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This article describes Trump's Covid-19 press conference on April 15th, in which he stated that:

"I have a very strong power. I'd rather not use that power, but we have way over a hundred people that we very badly need in this administration that should've been approved a long time ago,"

The article says that this refers to Trump

considering using constitutional authority to adjourn both chambers of Congress so that he can appoint his nominees for key positions without waiting for confirmation from the Senate.

Which provisions in the Constitution allow firstly for the President to adjourn Congress, and secondly for nominees for federal positions to be approved by the President without oversight from the Senate? Have these provisions ever seen use before?

  • Does Frank Underwood's appointment of his wife as UN Ambassador count? – user1936752 Apr 17 at 1:26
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The wording in section 3 of article 2

[...] he may, on extraordinary Occasions, convene both Houses, or either of them, and in Case of Disagreement between them, with Respect to the Time of Adjournment, he may adjourn them to such Time as he shall think proper; [...]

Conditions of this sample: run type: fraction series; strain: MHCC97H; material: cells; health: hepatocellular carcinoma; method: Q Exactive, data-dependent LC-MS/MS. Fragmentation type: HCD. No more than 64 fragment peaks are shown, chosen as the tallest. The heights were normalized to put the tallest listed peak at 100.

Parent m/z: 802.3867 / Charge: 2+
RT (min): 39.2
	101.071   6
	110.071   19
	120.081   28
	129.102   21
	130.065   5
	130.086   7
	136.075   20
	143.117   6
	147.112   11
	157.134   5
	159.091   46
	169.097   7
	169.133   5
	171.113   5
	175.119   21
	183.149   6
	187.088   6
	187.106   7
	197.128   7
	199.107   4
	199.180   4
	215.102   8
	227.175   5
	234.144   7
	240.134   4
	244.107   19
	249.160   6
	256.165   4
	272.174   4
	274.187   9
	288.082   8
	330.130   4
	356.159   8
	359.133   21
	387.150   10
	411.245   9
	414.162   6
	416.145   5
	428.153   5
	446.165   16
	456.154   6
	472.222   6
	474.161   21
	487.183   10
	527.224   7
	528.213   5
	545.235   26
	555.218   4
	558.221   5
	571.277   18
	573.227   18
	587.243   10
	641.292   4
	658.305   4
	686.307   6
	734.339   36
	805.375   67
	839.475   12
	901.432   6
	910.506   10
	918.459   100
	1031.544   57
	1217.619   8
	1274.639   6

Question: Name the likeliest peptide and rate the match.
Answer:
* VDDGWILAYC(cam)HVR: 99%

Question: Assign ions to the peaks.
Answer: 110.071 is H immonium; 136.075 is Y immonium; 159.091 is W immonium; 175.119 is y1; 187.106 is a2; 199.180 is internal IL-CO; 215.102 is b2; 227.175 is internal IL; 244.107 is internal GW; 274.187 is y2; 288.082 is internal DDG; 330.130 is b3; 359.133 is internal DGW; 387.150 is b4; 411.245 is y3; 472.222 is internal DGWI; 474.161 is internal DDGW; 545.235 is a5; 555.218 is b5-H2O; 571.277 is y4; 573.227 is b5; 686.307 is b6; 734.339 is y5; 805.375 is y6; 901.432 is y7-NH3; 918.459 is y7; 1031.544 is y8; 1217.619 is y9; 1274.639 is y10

The power to adjourn is only in case the Senate and House cannot agree on an adjournment. Wikipedia notes that no president has ever used his power to adjourn.

It would be exceptional to use this power to adjourn for the purpose of making temporary appointments without the consent of the Senate. As it hasn't happened before, would require the consent of at least one house it is uncertain if Trump's interpretation of the Constitution is correct.

In this context you should note:

Neither House, during the Session of Congress, shall, without the Consent of the other, adjourn for more than three days, nor to any other Place than that in which the two Houses shall be sitting.

So in a normal session, the two divisions of Congress are expected to agree on a date of adjournment. If one house wants to adjourn but the other refuses, then the President may break this impasse by ordering an adjournment.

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    The second part of the question requires the use of Recess Appointments en.wikipedia.org/wiki/Recess_appointment which are fairly common. – Jontia Apr 16 at 11:12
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    @Jontia Used to be fairly common. Pro forma sessions are now used to block all recess appointments. They'd really only happen when a party controls both houses and the Presidency, but filibusters or something are blocking things, at which point the houses can agree to adjourn for a few days and the President can force them in via recess appointments. – zibadawa timmy Apr 16 at 17:28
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    The inability to unilaterally adjourn Congress is almost certainly intentional -- the framers of the Constitution would have been quite familiar with King Charles I's efforts to rule without Parliament. – Mark Apr 16 at 20:07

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